Tuesday, December 15, 2015

Art Deco one day, a walk in the alpine the next

On Monday we drove to Napier, a town on the edge of Hawke Bay, thinking we might do some wine tasting in this preeminent wine area of NZ, but no, we ended up taking a guided walking tour through the CBD (central business district). Napier was devastated by an earthquake in February 1931, and the town was rebuilt in an Art Deco style, because that's what was considered modern at the time. This rebuilding took about two years because the town council resigned and handed over responsibility to two commissioners to make all the decisions. 

It wasn't until the 1980s that the people of Napier realized the scope of this historical treasure...to have such a collection of Art Deco buildings in a small area. Some were starting to be redeveloped or razed, and the protests began. New buildings now are built in similar style, or "inspired" by Art Deco. This is one example...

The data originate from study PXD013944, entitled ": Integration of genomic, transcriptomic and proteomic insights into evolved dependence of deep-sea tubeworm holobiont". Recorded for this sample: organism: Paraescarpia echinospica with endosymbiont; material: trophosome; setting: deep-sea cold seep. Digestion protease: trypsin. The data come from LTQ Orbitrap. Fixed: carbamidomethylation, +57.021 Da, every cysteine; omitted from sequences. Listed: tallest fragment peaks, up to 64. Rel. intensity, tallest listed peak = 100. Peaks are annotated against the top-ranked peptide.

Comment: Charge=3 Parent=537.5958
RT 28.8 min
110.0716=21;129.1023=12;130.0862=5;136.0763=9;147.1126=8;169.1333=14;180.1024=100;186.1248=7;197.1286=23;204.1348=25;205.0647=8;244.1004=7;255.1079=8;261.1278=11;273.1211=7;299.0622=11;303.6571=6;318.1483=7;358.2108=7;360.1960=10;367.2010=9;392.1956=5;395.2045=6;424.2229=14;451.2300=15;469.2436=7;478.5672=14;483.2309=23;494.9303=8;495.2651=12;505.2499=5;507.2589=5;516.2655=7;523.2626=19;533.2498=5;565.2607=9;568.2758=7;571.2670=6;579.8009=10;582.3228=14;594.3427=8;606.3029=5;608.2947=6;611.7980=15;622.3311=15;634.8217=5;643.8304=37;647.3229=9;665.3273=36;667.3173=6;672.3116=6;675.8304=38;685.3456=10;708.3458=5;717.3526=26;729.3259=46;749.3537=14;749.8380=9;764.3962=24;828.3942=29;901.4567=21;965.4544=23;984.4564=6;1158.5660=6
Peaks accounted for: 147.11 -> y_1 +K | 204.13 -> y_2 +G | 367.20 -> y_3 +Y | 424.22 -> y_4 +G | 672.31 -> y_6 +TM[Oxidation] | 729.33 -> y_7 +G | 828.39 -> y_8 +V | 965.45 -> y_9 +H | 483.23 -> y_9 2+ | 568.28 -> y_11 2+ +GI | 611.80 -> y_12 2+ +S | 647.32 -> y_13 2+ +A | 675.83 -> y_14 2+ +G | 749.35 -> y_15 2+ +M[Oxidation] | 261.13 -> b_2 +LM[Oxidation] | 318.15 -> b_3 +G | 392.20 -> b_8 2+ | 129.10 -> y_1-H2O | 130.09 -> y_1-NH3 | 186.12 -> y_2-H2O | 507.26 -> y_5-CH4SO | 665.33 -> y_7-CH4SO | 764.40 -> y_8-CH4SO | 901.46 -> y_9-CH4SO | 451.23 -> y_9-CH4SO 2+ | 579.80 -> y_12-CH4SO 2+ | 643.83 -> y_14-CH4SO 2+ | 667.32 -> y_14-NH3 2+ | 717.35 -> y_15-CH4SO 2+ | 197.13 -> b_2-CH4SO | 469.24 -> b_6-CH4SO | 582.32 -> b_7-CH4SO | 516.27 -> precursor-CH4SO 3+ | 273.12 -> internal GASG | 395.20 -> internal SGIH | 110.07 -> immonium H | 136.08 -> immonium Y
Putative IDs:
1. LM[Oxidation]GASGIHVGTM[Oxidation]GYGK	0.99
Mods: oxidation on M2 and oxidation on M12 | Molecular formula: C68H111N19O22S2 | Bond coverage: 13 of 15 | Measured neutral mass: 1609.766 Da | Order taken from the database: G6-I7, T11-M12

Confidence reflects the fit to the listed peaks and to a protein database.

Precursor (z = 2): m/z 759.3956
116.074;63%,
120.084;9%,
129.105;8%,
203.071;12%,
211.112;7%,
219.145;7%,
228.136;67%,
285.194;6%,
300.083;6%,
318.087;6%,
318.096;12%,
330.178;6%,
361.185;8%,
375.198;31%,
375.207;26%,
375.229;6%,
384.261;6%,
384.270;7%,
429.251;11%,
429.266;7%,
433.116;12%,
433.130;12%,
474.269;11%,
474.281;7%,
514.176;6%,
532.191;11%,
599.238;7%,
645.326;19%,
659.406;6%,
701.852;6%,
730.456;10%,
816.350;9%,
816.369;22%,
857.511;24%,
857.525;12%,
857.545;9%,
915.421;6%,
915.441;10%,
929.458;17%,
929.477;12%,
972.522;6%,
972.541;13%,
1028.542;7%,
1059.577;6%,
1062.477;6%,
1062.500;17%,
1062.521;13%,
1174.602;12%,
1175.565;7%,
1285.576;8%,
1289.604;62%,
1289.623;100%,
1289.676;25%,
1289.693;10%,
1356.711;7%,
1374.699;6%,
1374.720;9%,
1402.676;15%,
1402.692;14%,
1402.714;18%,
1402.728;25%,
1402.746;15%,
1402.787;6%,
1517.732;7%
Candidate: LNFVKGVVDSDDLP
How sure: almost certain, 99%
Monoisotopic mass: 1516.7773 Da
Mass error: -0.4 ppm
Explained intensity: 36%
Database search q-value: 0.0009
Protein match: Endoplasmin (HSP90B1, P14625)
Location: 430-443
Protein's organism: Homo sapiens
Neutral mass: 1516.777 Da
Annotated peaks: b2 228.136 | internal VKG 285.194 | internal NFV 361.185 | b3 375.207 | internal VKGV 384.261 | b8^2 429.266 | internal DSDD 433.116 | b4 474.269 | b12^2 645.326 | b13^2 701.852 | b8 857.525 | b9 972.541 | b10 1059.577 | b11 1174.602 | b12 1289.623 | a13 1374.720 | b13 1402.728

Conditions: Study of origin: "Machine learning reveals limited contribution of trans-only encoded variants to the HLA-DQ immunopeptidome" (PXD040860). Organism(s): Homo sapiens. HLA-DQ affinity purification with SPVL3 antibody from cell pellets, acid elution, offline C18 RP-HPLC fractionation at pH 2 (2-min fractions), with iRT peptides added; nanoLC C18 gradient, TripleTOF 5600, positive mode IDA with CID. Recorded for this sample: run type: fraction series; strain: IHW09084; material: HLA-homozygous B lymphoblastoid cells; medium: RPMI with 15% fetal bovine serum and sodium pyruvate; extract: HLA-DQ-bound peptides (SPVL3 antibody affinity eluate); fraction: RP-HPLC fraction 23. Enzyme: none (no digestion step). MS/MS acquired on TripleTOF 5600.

On Tuesday we drove south along Lake Taupo, stopping in Turangi to inquire about short walks in the Tongariro National Park. We learned how to correctly pronounce the name of the park's visitor centre: Whakapapa (the "wh" is pronounced with a soft "f" rather unfortunately!) We were hoping the clouds would lift so that we could see the volcanoes in all their glaciated glory, but no. At least the weather remained fine down on the loop trail to Taranaki Falls.

I have been intrigued by all the ferns--from tree ferns to ground cover--in the bush and forest, and now have a new appreciation for why the fern is the symbol of NZ (like the maple leaf for Canadians). The proposed designs for the new flag use the fern. Maori designs, new and old, incorporate the fern in all its stages from the tight fiddlehead to the gentle spirals as it  unfurls. These are some alpine ferns from our walk yesterday...small compared to a shoe! 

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